Inductive reasoning is used to determine properties or relationships based on previous observations or experiences, and then to formulate general statements or laws based on limited observations of recurring phenomenal patterns. The conclusion of an inductive argument follows with some degree of probability.

Inductive reasoning involves association or analogical reasoning. In order to engage in inductive reasoning, we must observe, see similarities, and make associations among conceptual entities. The ability to structure our perceptions relies on the associative network in our brain, which allows us see the likeness and form a concept, about the similarities.

Deductive and Inductive Reasoning: There are key differences between deductive and inductive reasoning.

Deductive Reasoning Inductive Reasoning
Premises Stated as facts or general principles ("It is warm in the summer in Spain"). Based on observations of specific cases ("All crows Knut and his wife have seen are black").
Conclusion Conclusion is more special than the information the premises provide. It is reached directly by applying logical rules to the premises. Conclusion is more general than the information the premises provide. It is reached by generalizing the premises' information.
Validity If the premises are true the conclusion must be true. If the premises are true the conclusion is probably true.
Usage More difficult to use (mainly in logical problems). One needs facts which are definitely true. Used often in everyday life (fast and easy). Evidence is uses instead of proven facts.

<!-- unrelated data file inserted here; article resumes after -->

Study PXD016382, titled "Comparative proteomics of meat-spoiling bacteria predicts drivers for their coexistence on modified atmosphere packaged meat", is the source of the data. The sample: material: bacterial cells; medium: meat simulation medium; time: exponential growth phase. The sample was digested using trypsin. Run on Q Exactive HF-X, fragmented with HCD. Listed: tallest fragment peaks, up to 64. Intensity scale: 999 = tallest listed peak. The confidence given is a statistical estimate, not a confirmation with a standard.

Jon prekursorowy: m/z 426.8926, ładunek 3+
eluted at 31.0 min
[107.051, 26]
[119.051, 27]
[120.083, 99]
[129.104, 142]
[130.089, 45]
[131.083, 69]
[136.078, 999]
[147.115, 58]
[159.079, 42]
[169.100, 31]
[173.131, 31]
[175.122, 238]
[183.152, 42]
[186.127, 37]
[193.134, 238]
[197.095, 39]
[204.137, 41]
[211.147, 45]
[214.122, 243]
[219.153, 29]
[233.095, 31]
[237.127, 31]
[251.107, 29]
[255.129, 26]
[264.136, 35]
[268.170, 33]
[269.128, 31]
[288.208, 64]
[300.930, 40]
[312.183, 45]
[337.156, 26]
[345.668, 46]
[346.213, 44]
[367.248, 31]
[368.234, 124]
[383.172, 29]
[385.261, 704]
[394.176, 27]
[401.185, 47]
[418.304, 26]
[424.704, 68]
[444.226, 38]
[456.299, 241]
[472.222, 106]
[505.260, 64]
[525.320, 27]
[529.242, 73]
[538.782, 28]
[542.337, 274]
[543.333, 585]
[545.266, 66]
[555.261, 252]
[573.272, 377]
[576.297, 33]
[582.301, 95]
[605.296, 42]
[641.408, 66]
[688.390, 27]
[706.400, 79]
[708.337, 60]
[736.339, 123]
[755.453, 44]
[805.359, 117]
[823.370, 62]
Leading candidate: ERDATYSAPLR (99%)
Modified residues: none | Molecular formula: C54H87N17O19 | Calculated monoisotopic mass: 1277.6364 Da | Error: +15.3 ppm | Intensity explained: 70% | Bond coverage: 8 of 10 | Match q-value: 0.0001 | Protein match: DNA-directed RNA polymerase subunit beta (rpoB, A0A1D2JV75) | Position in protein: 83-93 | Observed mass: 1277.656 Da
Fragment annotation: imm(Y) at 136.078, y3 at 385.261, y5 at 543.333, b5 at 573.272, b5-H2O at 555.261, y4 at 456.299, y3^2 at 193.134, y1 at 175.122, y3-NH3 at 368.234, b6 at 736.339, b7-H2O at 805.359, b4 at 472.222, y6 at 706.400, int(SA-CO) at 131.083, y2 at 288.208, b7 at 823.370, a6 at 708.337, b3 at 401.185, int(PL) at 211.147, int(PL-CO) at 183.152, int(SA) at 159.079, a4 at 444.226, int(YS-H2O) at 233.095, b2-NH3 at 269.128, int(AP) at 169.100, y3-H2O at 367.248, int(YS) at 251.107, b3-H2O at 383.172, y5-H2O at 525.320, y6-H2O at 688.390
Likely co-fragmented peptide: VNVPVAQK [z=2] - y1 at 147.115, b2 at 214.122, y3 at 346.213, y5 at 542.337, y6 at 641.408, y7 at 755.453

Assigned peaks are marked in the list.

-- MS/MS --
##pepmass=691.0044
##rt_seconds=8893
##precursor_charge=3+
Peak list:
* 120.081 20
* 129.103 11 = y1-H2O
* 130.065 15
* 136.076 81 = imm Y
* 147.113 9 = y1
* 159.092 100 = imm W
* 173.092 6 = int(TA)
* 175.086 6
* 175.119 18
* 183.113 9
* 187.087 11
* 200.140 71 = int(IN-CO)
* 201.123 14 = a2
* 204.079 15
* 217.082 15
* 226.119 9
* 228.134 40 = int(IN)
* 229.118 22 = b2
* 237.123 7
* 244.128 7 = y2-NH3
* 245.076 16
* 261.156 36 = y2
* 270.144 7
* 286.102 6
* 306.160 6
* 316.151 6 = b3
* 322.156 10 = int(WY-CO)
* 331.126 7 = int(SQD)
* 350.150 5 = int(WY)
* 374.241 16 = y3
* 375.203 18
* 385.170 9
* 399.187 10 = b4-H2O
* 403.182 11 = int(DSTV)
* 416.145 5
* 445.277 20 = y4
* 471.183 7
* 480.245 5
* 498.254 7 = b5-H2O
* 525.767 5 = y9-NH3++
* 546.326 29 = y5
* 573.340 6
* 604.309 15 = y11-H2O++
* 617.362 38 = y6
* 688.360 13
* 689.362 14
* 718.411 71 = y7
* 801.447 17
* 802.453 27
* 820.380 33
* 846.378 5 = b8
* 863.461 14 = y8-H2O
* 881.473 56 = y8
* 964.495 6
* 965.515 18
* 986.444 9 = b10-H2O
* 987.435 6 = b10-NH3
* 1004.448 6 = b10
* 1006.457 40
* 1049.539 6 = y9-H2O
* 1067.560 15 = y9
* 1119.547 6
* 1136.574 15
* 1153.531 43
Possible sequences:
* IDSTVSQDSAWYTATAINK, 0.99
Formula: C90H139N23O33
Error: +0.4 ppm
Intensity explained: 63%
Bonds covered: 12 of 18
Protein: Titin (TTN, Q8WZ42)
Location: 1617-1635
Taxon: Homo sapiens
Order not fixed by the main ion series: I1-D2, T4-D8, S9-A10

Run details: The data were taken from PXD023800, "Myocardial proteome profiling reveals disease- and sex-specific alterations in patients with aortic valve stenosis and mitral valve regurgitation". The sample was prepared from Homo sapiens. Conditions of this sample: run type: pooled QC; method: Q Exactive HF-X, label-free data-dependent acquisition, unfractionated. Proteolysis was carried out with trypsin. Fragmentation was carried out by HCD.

Deductive Reasoning

Deductive reasoning, also called deductive logic, is the process of reasoning from one or more general statements, laws, or principles regarding what is known, in order to reach a logically certain conclusion. Deductive reasoning involves using given, true premises to reach a conclusion that is also true. If you accept or know the general principle as true, then you can apply it to the specific case to conclude that it is also true.

Consider the general principle of the law a gravity: what goes up must come down. Now, when you throw the ball in the air, you conclude that it will fall down based on your knowledge of the general law of gravity. Deductive reasoning contrasts with inductive reasoning in that a specific conclusion is arrived at from the general principle when reasoning deductively. If the rules and logic of deduction are followed, this procedure ensures an accurate conclusion. Here is a classic example of a deductive argument:

1. All men are mortal.
2. John is a man.
3. Therefore, John is mortal.

The first premise states that all objects classified as "men" have the attribute "mortal". The second premise states that "John" is classified as a "man" – a member of the class or group of "men". The conclusion then states that "John" must be "mortal" because he inherits this attribute from his classification as a "man". If both premises are true, the terms are clear, and the rules of deductive logic are followed, then the conclusion of the argument follows by logical necessity.

Conclusion

In summary, with inductive reasoning, you are making observations of specific or particular events and then drawing a general conclusion; whereas with deductive reasoning, you are starting with a general statement and applying it to particular instances when you draw your final conclusion about a particular instance, person, or object.

Source: Boundless, https://courses.lumenlearning.com/boundless-communications/chapter/logical-appeals/